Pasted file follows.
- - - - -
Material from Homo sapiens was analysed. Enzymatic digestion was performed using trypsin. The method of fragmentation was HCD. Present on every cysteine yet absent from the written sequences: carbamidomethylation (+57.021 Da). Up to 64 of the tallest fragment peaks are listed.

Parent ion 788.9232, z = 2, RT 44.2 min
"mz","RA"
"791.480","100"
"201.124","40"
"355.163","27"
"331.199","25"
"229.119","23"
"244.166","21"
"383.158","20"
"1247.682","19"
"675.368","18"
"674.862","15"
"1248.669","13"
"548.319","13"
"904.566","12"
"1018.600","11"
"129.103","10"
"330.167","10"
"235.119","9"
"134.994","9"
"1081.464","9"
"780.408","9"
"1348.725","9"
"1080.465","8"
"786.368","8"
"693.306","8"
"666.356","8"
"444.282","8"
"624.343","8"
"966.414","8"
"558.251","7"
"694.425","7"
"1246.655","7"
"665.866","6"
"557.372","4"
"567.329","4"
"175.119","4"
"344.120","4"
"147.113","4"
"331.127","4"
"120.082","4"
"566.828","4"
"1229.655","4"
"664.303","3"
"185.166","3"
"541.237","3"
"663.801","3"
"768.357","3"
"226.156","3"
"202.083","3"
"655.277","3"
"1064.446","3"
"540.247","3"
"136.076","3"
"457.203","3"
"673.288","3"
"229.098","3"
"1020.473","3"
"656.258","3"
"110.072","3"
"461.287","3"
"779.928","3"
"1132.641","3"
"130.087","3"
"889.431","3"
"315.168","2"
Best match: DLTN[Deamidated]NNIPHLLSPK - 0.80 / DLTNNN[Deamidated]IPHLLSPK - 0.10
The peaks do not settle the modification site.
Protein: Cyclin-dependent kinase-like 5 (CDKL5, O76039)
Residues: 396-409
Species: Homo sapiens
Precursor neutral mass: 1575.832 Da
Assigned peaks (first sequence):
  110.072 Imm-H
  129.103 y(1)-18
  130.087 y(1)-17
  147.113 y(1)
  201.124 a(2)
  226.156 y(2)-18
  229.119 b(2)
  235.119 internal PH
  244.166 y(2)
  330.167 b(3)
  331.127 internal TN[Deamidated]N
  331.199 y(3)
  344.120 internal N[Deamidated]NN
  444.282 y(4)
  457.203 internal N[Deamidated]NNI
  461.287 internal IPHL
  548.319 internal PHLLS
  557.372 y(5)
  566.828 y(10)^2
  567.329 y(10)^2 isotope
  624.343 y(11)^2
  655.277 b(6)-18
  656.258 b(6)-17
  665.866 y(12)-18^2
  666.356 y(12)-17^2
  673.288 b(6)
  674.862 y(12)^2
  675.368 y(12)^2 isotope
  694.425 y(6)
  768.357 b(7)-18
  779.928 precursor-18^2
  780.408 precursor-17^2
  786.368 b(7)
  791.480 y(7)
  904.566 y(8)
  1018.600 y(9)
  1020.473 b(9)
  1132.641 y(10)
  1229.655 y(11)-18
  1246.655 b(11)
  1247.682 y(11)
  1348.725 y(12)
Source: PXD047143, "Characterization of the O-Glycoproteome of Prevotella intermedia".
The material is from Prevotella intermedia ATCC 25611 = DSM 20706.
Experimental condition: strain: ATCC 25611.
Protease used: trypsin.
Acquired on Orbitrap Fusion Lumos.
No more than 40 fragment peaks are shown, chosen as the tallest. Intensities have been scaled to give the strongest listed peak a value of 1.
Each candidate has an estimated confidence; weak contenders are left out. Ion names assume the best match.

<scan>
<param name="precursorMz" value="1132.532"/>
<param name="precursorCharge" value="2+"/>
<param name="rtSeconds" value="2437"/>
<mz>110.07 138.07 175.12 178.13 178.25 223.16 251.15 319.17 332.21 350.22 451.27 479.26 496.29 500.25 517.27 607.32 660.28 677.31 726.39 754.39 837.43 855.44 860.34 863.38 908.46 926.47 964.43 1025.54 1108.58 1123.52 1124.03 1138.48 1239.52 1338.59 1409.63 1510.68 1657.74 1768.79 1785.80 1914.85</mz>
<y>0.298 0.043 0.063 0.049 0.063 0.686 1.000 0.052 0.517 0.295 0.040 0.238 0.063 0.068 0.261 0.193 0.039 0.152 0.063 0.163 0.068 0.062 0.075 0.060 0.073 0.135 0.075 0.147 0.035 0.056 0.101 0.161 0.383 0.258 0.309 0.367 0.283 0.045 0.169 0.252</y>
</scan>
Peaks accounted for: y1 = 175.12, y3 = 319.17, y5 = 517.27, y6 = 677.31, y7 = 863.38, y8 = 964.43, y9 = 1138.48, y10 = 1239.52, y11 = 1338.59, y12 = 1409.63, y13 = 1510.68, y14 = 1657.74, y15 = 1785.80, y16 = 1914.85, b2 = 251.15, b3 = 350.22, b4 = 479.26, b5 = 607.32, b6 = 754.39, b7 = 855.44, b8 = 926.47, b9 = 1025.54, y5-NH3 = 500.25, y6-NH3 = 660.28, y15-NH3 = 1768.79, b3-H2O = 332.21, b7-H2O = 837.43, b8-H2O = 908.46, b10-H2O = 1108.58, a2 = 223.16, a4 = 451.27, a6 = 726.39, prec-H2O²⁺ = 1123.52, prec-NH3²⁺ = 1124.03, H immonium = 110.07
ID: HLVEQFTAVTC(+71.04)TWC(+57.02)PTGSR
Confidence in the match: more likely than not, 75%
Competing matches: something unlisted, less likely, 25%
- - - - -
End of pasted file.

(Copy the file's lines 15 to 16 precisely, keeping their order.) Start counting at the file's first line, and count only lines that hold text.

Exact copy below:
"548.319","13"
"904.566","12"